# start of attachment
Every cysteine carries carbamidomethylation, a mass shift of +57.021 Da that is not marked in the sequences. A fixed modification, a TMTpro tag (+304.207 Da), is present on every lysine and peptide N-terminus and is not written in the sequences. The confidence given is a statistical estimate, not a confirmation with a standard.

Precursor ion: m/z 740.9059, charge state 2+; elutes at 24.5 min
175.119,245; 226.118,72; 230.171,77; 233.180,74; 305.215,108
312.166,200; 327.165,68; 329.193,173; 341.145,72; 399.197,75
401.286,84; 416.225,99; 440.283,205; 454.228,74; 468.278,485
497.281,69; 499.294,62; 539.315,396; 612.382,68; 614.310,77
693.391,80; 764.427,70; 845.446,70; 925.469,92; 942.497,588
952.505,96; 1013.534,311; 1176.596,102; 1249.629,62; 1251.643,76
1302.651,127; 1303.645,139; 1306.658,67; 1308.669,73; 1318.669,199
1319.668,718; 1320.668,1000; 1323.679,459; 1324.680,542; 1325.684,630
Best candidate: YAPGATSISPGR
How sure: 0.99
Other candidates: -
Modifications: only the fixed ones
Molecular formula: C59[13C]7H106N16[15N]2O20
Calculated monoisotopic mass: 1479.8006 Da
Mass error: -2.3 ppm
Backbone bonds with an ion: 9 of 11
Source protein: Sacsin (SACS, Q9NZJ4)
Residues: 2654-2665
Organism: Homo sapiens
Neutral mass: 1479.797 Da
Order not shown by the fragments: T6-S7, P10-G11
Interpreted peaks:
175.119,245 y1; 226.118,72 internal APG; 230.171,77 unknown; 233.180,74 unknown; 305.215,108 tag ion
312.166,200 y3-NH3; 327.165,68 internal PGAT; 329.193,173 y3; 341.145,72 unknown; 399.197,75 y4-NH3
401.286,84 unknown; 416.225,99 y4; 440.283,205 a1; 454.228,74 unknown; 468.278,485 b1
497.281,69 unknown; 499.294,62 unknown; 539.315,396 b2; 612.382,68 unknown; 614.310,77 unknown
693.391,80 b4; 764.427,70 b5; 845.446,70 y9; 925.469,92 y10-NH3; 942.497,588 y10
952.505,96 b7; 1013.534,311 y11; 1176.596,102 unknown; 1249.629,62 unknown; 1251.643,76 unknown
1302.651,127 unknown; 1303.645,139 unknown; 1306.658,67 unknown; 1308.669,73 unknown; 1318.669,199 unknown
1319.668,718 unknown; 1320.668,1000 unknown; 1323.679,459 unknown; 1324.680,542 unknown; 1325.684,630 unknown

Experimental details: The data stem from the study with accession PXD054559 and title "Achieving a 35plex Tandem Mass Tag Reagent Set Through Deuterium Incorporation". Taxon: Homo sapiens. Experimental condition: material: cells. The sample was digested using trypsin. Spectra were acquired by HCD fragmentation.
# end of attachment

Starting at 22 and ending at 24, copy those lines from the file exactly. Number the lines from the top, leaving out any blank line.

Neutral mass: 1479.797 Da
Order not shown by the fragments: T6-S7, P10-G11
Interpreted peaks: